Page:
Conservatives’ Dishonest Use of ‘Religious Bigotry’ To Deflect Attention From Nominee’s Disturbing…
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In their questions, the senators noted Buescher’s long-time membership in the Knights of Columbus, a Catholic fraternal organization that does much laudable charitable work, but which was also a top funder of anti-marriage-equality efforts and supports restrictions on federal family-planning funds.

This has been mainstream Catholic teaching for over 2,000 years. And it’s called “marriage” (there’s no “equality” because anything that isn’t one man and one woman is not a marriage), and life begins at conception. So what you’re calling “family-planning” is… wait for it…

ABORTION
Before the 2016 election, the group’s influential leader declared that Catholics cannot vote for candidates who support abortion rights.

Oh, they can if they like, but if they support a candidate that supports abortion because of that stance, they commit a mortal sin and put their eternal soul in jeopardy.

In the case of Buescher this is doubtful, given that as an unsuccessful candidate for attorney general of Nebraska, he said he did not believe LGBT Americans should be protected by anti-discrimination laws the way people are protected from racial or ethnic discrimination.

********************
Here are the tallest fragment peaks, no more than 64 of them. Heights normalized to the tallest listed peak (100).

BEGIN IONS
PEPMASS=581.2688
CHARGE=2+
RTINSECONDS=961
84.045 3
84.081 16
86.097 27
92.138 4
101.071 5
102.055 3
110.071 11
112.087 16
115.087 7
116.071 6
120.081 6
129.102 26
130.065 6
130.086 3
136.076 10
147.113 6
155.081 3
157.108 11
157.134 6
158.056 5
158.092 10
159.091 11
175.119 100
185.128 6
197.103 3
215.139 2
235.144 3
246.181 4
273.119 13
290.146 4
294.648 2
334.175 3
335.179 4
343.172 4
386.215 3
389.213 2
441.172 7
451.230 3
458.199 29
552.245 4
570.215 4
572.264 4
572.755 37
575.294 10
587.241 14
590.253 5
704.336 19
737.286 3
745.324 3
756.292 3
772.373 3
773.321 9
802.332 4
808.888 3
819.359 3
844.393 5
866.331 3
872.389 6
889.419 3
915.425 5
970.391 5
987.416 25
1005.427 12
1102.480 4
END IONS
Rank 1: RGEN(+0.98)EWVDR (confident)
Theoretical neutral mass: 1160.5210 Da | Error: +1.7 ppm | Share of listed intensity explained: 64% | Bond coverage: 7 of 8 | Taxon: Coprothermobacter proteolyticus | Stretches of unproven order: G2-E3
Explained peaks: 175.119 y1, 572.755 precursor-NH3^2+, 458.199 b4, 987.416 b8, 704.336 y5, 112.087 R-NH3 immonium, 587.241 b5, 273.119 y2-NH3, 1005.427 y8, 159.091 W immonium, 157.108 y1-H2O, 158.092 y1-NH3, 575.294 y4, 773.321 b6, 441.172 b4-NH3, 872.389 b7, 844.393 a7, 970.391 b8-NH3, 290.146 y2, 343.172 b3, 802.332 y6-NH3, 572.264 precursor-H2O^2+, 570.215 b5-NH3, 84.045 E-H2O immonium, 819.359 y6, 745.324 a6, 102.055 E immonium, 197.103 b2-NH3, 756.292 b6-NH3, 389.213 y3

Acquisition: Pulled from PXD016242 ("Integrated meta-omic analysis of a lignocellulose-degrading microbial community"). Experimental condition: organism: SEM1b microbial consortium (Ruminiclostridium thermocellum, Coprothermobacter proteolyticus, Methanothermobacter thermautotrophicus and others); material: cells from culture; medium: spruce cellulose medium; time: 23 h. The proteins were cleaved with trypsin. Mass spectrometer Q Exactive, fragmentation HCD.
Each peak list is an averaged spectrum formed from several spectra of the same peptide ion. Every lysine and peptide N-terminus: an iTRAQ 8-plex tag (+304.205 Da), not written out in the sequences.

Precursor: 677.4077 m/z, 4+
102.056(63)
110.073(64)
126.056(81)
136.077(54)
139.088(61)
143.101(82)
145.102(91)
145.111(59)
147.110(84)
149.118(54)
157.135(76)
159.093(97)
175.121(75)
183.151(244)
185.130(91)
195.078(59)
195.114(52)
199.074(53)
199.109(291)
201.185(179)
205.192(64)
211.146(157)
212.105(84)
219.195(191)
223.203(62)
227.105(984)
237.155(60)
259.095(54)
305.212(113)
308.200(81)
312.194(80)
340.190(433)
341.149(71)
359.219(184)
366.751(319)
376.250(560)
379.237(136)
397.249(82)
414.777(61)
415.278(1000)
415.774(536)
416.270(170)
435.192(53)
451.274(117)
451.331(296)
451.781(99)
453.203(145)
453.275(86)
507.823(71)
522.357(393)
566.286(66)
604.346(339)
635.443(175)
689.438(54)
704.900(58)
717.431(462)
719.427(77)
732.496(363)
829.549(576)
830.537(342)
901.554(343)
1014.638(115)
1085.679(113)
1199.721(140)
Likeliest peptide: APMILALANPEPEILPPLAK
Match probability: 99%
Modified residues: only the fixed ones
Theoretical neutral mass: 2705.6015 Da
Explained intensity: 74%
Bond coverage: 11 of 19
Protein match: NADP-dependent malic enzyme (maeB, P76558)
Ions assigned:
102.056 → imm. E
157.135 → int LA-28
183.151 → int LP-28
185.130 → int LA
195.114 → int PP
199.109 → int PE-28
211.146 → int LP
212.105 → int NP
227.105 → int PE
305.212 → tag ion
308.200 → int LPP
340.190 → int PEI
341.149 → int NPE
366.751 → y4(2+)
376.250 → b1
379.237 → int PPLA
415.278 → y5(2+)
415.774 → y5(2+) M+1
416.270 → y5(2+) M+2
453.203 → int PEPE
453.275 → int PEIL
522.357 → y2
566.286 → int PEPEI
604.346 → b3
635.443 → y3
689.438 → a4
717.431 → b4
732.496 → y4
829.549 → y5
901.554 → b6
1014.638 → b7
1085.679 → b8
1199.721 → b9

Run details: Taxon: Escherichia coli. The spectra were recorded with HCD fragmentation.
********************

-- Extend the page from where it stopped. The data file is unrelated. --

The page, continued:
“Anti-discrimination”. Where did he say that? And did he say it exactly like that? Or did he not support the idea that two men or two women (or three women and a man, or a man and his dog) could get “married”?

There has always been limitations on marriage*. You couldn’t marry if you were brother and sister, or if you were underage. So fighting for marriage is a decent and honorable thing to do.

It was also at this time that he declared that he supported the “complete reversal” of Roe v. Wade. Buescher has a long record as a partisan ideological warrior, an additional reason cited by the Leadership Conference on Civil Rights in opposing his confirmation.

Of course. It is bad law. It deserves to be overturned.

That means judges, regardless of their religious or personal beliefs, must be counted on to uphold Americans’ legal protections.

No, their whole job is to determine whether those “legal protections” are Constitutional. Much like the protection of the property rights of John Sanford. (They miserably failed with that one in my opinion, much like they did with Roe v. Wade.)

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* I’m sure you’re going to bring up miscegenation laws. Don’t bother. It was always a black man and a white woman or a white man and a black woman.